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The many lives of an 11th-century astrolabe

The many lives of an 11th-century astrolabe

29 March 2024

An art historian uncovers an astronomical device that exposes centuries of cross-cultural exchange.

Federica Gigante examines the 11th-century astrolabe.
Federica Gigante examines the 11th-century astrolabe. She is holding the mater, or base disk. Visible on the table are the two removable plates and the mesh-like rete. Credit: Federica Candelato

It started, as internet diversions often do, with a Google search. Art historian Federica Gigante was preparing a lecture last year when a search for one 17th-century art collector, Ludovico Moscardo, happened to return an image of Moscardo’s collection. Looking closely, Gigante spotted “something that looked like an astrolabe,” an astronomical device often used for timekeeping that was developed in antiquity but is associated primarily with the medieval Islamic world.

The find piqued the interest of Gigante, whose work at the University of Cambridge focuses in part on astrolabes and other Islamic astronomical instruments. After receiving photos of the device from the curator of a museum in Verona, Italy, Gigante went to examine the astrolabe in person (in part, she confesses, because she wanted an excuse to visit her parents).

It was a fortuitous decision. As Gigante reports in the March issue of Nuncius, a journal devoted to the material and visual history of science, the medieval instrument contains not only Arabic-language inscriptions but also markings in Hebrew and of Western Arabic numerals.

A closer look at the astrolabe.
A closer look at the Verona astrolabe. Credit: Federica Candelato

At first glance, the Arabic-inscribed astrolabe at the Museum of the Miniscalchi-Erizzo Foundation did not look out of the ordinary to Gigante. The devices, described in the box below, were widely produced throughout the medieval era by Muslim artisans because the five prayer times mandated by the Koran are determined by the position of the Sun at a specific latitude. Then she noticed the scratches. It’s not unusual for a medieval object to be scuffed up, but what was strange was how the markings were distributed: “Scratches have a randomness to them that these didn’t have,” says Gigante.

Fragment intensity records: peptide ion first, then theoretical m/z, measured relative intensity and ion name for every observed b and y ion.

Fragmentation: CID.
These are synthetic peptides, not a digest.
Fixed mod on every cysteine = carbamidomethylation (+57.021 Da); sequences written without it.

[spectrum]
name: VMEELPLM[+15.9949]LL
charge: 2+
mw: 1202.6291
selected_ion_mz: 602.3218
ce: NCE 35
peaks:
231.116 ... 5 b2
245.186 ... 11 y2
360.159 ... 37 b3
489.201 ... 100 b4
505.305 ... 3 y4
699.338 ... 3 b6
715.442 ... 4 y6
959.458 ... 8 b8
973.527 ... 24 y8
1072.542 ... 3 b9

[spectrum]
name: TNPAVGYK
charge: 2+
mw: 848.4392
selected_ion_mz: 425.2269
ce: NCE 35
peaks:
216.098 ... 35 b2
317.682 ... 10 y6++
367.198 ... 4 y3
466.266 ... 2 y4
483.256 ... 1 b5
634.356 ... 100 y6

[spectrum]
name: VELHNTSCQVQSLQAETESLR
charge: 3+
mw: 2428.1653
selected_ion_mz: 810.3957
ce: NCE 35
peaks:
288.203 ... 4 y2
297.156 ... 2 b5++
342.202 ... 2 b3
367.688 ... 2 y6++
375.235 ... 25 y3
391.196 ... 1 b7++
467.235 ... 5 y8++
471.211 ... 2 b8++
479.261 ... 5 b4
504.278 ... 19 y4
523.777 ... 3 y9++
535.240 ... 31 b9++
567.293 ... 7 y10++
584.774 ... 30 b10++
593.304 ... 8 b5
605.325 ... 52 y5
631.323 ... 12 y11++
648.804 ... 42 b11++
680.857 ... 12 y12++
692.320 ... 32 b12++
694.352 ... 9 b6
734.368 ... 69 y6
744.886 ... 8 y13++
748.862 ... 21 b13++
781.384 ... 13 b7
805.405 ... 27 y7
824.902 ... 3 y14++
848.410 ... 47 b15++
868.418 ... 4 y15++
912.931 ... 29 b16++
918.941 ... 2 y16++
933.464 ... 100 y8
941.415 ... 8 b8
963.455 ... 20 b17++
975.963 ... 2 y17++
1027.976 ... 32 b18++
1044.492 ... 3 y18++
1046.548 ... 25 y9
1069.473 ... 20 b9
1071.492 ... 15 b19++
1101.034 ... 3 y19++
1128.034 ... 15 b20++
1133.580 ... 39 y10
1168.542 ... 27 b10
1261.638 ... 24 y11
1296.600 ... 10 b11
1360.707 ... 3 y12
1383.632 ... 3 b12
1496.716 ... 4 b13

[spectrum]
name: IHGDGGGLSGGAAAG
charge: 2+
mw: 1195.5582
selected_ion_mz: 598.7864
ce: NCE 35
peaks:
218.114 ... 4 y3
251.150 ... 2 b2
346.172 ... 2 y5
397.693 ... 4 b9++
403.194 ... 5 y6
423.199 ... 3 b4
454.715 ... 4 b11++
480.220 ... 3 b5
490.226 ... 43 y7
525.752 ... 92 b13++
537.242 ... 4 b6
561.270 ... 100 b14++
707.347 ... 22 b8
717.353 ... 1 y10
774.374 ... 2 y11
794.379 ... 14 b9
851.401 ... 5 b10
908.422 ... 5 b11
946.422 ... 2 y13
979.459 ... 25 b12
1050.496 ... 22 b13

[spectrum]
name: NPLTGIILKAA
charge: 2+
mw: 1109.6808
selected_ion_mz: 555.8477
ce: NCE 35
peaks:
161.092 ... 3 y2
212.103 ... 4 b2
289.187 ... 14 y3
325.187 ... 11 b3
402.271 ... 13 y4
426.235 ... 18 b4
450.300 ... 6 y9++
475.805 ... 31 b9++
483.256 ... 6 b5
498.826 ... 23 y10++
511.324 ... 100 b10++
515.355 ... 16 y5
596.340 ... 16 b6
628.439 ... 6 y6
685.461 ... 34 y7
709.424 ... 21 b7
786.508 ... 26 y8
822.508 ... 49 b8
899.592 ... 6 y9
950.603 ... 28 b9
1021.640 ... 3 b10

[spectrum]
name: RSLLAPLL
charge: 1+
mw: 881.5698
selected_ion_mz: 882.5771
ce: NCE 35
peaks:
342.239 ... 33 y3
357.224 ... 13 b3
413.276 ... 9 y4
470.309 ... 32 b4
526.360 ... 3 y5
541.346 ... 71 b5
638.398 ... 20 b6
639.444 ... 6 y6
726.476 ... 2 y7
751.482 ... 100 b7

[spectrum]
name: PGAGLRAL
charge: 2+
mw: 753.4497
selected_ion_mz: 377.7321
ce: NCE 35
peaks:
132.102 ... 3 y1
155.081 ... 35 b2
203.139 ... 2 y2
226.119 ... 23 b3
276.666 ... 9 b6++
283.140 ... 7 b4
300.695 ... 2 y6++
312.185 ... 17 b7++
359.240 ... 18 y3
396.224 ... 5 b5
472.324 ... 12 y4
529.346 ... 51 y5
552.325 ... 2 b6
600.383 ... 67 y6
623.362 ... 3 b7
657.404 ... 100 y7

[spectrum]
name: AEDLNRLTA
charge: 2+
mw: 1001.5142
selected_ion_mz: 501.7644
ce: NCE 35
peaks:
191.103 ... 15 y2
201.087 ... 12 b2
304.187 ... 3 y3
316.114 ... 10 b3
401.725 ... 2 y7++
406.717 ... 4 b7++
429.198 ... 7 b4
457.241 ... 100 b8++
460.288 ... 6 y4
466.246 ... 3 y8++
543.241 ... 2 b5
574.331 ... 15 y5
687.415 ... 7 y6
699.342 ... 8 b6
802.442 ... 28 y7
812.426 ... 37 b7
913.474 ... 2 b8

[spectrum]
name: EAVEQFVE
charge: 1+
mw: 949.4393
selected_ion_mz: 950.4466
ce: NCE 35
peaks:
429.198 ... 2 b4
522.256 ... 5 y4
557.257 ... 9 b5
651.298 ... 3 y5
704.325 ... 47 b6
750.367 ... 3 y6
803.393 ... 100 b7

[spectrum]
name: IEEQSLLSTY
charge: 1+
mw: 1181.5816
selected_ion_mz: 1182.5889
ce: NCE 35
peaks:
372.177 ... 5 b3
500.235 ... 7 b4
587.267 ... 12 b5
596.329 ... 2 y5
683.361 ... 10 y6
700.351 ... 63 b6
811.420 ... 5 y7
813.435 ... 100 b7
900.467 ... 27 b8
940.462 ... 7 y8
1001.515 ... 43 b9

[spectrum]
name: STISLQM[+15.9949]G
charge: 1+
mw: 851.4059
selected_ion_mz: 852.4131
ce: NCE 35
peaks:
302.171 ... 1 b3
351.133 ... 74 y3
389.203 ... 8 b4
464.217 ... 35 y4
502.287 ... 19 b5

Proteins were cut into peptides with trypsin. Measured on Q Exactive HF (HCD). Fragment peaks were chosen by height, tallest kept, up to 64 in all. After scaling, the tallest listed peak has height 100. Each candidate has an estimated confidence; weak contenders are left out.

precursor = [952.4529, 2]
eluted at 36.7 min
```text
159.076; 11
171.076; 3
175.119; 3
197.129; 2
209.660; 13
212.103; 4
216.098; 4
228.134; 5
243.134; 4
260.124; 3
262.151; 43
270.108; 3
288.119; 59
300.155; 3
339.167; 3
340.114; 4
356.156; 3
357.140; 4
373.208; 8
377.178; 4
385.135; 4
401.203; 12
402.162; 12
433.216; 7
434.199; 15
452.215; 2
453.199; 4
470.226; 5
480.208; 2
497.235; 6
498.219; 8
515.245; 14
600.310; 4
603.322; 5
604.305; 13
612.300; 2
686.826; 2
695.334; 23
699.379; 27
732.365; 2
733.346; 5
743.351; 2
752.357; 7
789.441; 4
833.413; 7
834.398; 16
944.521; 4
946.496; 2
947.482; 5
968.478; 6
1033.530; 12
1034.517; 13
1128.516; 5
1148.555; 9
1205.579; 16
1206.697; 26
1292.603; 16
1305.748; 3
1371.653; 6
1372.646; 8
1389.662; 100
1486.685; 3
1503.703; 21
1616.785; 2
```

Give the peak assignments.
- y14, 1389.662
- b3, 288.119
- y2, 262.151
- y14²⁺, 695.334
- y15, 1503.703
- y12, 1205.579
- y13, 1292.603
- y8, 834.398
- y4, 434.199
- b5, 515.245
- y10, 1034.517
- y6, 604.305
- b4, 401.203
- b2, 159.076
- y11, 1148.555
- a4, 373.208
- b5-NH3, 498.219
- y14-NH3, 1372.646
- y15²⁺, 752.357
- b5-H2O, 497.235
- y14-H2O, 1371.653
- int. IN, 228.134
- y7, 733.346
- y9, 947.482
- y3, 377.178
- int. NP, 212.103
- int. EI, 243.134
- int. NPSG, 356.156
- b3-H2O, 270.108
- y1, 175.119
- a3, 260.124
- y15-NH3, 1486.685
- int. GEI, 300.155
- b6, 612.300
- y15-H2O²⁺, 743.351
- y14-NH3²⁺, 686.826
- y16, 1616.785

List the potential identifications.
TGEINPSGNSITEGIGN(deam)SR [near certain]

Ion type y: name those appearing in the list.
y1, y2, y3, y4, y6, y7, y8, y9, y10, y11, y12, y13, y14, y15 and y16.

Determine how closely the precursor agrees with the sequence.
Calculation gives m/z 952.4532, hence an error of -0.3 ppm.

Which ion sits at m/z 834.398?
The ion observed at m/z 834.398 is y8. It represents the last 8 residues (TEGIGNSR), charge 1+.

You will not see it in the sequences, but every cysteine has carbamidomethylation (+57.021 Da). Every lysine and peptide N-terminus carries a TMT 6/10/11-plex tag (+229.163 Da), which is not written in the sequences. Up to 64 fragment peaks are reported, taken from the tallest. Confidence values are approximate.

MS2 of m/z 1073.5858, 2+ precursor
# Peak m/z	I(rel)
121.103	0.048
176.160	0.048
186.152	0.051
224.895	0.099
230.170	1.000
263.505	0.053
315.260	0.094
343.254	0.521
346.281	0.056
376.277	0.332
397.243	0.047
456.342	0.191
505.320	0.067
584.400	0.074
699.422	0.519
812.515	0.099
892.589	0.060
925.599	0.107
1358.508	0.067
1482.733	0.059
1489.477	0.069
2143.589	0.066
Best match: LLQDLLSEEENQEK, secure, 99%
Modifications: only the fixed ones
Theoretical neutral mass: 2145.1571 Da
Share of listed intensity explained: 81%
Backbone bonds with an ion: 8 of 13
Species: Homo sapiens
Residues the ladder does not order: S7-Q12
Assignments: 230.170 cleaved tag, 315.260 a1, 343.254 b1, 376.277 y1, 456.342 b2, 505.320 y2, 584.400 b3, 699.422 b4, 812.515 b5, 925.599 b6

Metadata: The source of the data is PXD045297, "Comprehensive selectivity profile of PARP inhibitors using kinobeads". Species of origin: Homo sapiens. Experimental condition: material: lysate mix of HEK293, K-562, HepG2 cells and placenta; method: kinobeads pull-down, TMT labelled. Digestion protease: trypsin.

The breakthrough came when she found a clear Hebrew inscription on one of the plates that spelled out the equivalent of the adjacent Arabic text. Gigante started looking at the other scratches with the assumption that they were Hebrew letters and realized that they, too, were transliterations of Arabic. Closer examination revealed that the astrolabe contains two sets of Hebrew inscriptions and a series of Western Arabic numerals, the kind we use today, that translate the alphabetical Arabic numerals in the original text.

An astrolabe can be dated using the star pointer on its rete, the mesh-like rotatable plate that sits atop the device, because the combination of stars’ proper motions and Earth’s axial precession gradually shifts the positions of stars in the night sky. Gigante finds that the Verona astrolabe depicts the sky as it was in the late 11th century. Arabic inscriptions on the astrolabe’s mater, or base, and on one of its two plates refer to the Spanish localities of Cordoba, Toledo, and Medinaceli. That implies that the astrolabe was made in the historical region known as al-Andalus—the portion of present-day Spain and Portugal that was ruled by Muslim states from 711 to 1492 CE.

An inscription on the back of the astrolabe mentions the names Isḥāq and Yūnus, the Arabic translations of the traditional Jewish names Isaac and Jonah. Gigante posits that the astrolabe passed at one point into the hands of al-Andalus’s Arabic-speaking Sephardic Jewish community. She suggests that the two sets of Hebrew inscriptions were added once the astrolabe was in Italy, where the Jewish community did not speak Arabic, and that the Western Arabic numerals were added even later by someone who spoke a Romance language.

A few other known Arabic-language astrolabes have had Hebrew inscriptions added, Gigante says. But the Verona instrument stands out because of the sheer number of users who modified it—she counts at least six—and the presence of the Western Arabic numerals.

The intermingling of cultures implied by the inscriptions would not have been all that surprising to contemporaries. Although the medieval and early modern periods in the Mediterranean region saw plenty of conflict between Islamic, Christian, and Jewish populations, lengthy periods of peace and religious tolerance also occurred. Moreover, even the periods of conflict were characterized by dynamic cultural exchange. Although the craftsman who made the astrolabe was undoubtedly Muslim, it’s possible that the device was never used by followers of the Islamic faith. “The first owner,” says Gigante, “could very easily have been Jewish.”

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